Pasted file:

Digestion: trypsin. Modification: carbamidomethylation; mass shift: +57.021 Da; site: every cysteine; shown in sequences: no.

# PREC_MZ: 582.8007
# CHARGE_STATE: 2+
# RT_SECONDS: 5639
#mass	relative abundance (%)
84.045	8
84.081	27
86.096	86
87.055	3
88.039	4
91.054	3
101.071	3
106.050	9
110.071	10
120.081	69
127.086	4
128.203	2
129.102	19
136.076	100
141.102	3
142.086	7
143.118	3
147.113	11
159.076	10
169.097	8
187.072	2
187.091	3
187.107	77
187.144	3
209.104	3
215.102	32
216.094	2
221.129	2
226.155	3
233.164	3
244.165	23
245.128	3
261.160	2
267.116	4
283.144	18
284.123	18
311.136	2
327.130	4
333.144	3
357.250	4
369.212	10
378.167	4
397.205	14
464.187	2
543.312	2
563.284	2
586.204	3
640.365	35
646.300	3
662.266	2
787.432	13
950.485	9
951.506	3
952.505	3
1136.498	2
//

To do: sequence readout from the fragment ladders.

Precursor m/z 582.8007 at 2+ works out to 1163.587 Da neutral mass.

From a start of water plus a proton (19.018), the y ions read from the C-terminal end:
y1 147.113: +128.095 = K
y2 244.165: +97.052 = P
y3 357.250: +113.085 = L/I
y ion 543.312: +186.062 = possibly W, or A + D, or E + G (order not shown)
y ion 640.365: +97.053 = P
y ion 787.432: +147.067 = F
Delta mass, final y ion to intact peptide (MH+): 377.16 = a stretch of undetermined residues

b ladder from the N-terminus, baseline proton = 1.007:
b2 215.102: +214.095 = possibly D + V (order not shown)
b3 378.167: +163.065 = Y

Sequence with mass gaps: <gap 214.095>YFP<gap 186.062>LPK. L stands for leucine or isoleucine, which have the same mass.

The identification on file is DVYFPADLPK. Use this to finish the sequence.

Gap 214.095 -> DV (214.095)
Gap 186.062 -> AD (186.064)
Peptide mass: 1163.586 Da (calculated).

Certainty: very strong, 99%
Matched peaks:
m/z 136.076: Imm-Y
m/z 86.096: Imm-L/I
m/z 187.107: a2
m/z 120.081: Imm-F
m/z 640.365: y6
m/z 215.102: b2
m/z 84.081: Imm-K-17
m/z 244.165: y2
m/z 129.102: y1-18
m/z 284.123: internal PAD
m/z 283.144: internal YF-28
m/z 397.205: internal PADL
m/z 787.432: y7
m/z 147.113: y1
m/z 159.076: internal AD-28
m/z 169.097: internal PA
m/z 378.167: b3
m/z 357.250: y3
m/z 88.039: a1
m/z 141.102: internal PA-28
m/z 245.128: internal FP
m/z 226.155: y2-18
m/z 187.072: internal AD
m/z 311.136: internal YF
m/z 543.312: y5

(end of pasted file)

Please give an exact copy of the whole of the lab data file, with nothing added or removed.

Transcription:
Digestion: trypsin. Modification: carbamidomethylation; mass shift: +57.021 Da; site: every cysteine; shown in sequences: no.

# PREC_MZ: 582.8007
# CHARGE_STATE: 2+
# RT_SECONDS: 5639
#mass	relative abundance (%)
84.045	8
84.081	27
86.096	86
87.055	3
88.039	4
91.054	3
101.071	3
106.050	9
110.071	10
120.081	69
127.086	4
128.203	2
129.102	19
136.076	100
141.102	3
142.086	7
143.118	3
147.113	11
159.076	10
169.097	8
187.072	2
187.091	3
187.107	77
187.144	3
209.104	3
215.102	32
216.094	2
221.129	2
226.155	3
233.164	3
244.165	23
245.128	3
261.160	2
267.116	4
283.144	18
284.123	18
311.136	2
327.130	4
333.144	3
357.250	4
369.212	10
378.167	4
397.205	14
464.187	2
543.312	2
563.284	2
586.204	3
640.365	35
646.300	3
662.266	2
787.432	13
950.485	9
951.506	3
952.505	3
1136.498	2
//

To do: sequence readout from the fragment ladders.

Precursor m/z 582.8007 at 2+ works out to 1163.587 Da neutral mass.

From a start of water plus a proton (19.018), the y ions read from the C-terminal end:
y1 147.113: +128.095 = K
y2 244.165: +97.052 = P
y3 357.250: +113.085 = L/I
y ion 543.312: +186.062 = possibly W, or A + D, or E + G (order not shown)
y ion 640.365: +97.053 = P
y ion 787.432: +147.067 = F
Delta mass, final y ion to intact peptide (MH+): 377.16 = a stretch of undetermined residues

b ladder from the N-terminus, baseline proton = 1.007:
b2 215.102: +214.095 = possibly D + V (order not shown)
b3 378.167: +163.065 = Y

Sequence with mass gaps: <gap 214.095>YFP<gap 186.062>LPK. L stands for leucine or isoleucine, which have the same mass.

The identification on file is DVYFPADLPK. Use this to finish the sequence.

Gap 214.095 -> DV (214.095)
Gap 186.062 -> AD (186.064)
Peptide mass: 1163.586 Da (calculated).

Certainty: very strong, 99%
Matched peaks:
m/z 136.076: Imm-Y
m/z 86.096: Imm-L/I
m/z 187.107: a2
m/z 120.081: Imm-F
m/z 640.365: y6
m/z 215.102: b2
m/z 84.081: Imm-K-17
m/z 244.165: y2
m/z 129.102: y1-18
m/z 284.123: internal PAD
m/z 283.144: internal YF-28
m/z 397.205: internal PADL
m/z 787.432: y7
m/z 147.113: y1
m/z 159.076: internal AD-28
m/z 169.097: internal PA
m/z 378.167: b3
m/z 357.250: y3
m/z 88.039: a1
m/z 141.102: internal PA-28
m/z 245.128: internal FP
m/z 226.155: y2-18
m/z 187.072: internal AD
m/z 311.136: internal YF
m/z 543.312: y5